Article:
The professional term for post-harvest care of flowers is conditioning. In commercial applications, conditioning involves (usually) a clean cut once flowers have come in from the field and a rest period in water to which a chemical hydrator and/or a nutrient-based product have been added to encourage flower development. Often an antibacterial agent is used, as well.
The principles of conditioning are important, whether you grow your own flowers or purchase them. If your flowers have been conditioned properly, they won’t wilt when you bring them indoors nor be half as thirsty in the vase. However, every type of flower has unique tastes and predilections, so I’ll start with basic principles and get more specific as we go. Clean water is of the utmost importance. Tepid is better than cold.
When you come home from the shop or in from the garden, strip the lower leaves from stems. Leaves continue to transpire (give off water vapour) after a flower has been cut, so keep only those necessary to your work. In some cases (such as with lilacs), it’s best to remove them all.
538prom精品视频在线播放Different types of flower stems should be treated differently at this stage. has a handy online guide covering hearty stems, hollow stems, woody ones, milky ones, and so on.
Generally speaking, hollow stems (such as those of delphiniums) should be filled with water and plugged using a cotton ball and an elastic band. Lupins and amaryllises also have hollow stems and heavy heads, so it’s wise to support the flower with a prop. Floral maven Sarah Raven recommends using bamboo cane as an insert.
Fill the stem with water, place the support inside, trim it to length, and stuff cotton wool into the hole. Wrap an elastic band around the base to hold the whole thing together. Although this might seem tiresome, you’ll be thankful you did it.
538prom精品视频在线播放If using woody stems, slit them, score them with an x, or smash them with a hammer at their base to allow the stems to absorb more water. Shrubs, blossoming branches, chrysanthemums and roses all qualify as woody.
The stems of spring bulbs like tulips and hyacinths may have a white portion that doesn’t absorb water, so trim this off. Narcissi (daffodils) exude a slimy sap after cutting. Change the water repeatedly before arranging.
538prom精品视频在线播放Many soft-stemmed plants benefit from a hot-water dip. This method damages the cell walls of stems and allows the cut flower to take up water. Dip 10 per cent of the stem length for 20 seconds in freshly boiled water, being careful not to steam yourself or the flower. I keep a kettle in my studio for opium poppies, cerinthe and euphorbias. You can try this method with wilted roses, too, adding a teaspoon of sugar to the water they rest in after searing. In a few hours, they may revive.
538prom精品视频在线播放Another method for quickly treating sappy stems is to burn them. This damages the stem so it can absorb water and also seals it off, preventing wilting. If I have a small number of Iceland poppies, I’ll sear the stems with a barbecue lighter. Run the flame along the lower portion of the stem until it goes semitransparent and the sap bubbles and burns a little at the cut end of the stem.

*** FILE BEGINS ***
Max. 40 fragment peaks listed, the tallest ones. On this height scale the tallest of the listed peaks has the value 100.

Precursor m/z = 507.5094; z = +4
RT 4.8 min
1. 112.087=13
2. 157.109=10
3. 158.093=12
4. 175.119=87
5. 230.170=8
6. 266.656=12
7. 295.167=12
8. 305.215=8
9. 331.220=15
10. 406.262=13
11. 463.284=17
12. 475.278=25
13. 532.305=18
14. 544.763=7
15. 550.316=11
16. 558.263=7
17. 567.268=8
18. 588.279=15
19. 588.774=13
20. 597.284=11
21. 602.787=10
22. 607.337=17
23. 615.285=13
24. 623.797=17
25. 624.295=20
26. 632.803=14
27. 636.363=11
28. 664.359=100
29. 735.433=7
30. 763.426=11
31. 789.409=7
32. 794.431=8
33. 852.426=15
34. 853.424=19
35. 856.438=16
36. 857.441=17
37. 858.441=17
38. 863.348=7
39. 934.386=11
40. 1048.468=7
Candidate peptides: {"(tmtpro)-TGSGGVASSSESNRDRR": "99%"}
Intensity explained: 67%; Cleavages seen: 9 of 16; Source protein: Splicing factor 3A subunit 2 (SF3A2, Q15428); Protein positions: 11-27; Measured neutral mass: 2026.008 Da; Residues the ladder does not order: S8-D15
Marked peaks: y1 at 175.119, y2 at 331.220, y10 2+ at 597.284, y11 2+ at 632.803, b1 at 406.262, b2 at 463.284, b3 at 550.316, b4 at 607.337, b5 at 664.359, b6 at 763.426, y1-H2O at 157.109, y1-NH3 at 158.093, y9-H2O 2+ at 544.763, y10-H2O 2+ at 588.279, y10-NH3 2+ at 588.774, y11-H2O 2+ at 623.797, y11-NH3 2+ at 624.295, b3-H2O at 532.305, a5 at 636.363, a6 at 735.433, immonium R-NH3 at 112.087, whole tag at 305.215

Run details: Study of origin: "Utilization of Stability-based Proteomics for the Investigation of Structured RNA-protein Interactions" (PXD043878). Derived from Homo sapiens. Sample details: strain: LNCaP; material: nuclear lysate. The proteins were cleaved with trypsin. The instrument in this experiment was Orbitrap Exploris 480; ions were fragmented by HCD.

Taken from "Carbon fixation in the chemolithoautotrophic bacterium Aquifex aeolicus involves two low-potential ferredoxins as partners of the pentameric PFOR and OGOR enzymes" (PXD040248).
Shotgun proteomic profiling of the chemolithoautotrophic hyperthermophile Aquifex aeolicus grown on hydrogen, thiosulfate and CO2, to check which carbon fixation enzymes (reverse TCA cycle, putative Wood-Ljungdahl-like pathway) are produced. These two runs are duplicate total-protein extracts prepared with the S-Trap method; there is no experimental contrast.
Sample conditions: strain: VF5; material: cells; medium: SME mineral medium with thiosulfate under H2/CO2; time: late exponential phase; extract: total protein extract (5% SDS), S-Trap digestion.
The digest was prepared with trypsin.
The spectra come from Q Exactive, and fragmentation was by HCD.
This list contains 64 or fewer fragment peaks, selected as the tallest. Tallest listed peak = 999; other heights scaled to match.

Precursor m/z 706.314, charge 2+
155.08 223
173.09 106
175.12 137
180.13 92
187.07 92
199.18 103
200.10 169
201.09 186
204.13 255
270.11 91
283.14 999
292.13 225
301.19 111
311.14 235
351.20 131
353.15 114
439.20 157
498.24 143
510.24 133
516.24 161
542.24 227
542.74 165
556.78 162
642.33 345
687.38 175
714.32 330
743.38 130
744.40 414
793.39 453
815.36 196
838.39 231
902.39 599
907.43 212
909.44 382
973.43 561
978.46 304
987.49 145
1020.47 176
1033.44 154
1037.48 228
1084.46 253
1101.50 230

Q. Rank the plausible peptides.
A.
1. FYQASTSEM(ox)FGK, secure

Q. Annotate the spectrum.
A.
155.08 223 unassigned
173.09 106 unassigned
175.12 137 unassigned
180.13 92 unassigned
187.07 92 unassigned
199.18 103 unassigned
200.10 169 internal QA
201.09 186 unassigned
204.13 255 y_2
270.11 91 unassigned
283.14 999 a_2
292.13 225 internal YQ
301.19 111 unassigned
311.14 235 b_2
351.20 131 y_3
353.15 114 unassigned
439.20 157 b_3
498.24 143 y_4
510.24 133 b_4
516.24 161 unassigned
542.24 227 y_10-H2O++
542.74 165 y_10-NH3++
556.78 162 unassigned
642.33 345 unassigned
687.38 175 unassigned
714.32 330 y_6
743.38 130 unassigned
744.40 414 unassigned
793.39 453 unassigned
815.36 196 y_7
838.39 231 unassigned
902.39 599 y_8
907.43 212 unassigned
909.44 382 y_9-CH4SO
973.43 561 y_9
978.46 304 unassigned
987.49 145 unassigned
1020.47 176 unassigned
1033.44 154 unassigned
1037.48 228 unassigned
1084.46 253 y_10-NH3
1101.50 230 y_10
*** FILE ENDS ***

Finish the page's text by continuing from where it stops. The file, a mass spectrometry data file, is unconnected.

Foliage can be revived just as you might lettuce for a salad. Place the leaves in a cool bath, then shake off excess water and store them at a low temperature to perk.
538prom精品视频在线播放After whatever special treatment you’ve doled out (the requirements of each type of flower can be a bit intimidating, but you learn them over time), leave your flowers to rest in deep water, in a cool place away from direct sunlight. Try to leave them for a few hours or overnight before arranging.
538prom精品视频在线播放Carefully top up your vessel with water after arranging; use a small watering can for fitting in between stems.
538prom精品视频在线播放Remember to keep your arrangement away from sun and heat.
Every living thing carries a microbiome, flowers included. In vase water, bacteria propagate, feeding off their primary food source – the cut ends of stems. The stems degrade (giving old vase water that swampy stench), but before that the bacteria clog your plant’s stem capillaries, stopping them from taking up water and shortening the life of your flowers.
I change water daily. Additives can also help. advises, “Cut flowers need a balance of sugars that can be utilised for metabolism, a substance to raise the acidity of the water and an antibacterial. Commercial sachets of cut-flower food contain agents for all three.”
If you don’t have “flower powder” or if you eschew plastic packages or those mysterious substances known as “agents,” you can, as Raven suggests, improvise with a teaspoon of sugar and a couple of drops of bleach. I’ve also heard vodka can work to retard the growth of bacteria.
If I seem reluctant to advocate specific products or potions, it’s because each type of flower has its own response to various substances, and the level of detail involved in itemising who loves what could crush your enthusiasm.
If, however, you’re one of those conscientious people who like to be armed with all the facts, seek out “Conditioning Flowers,” a flower-by-flower online list of management and care compiled by the garden club of Brookfield, Connecticut.
Sarah Raven also offers detailed advice in her 1996 book . I highly recommend it.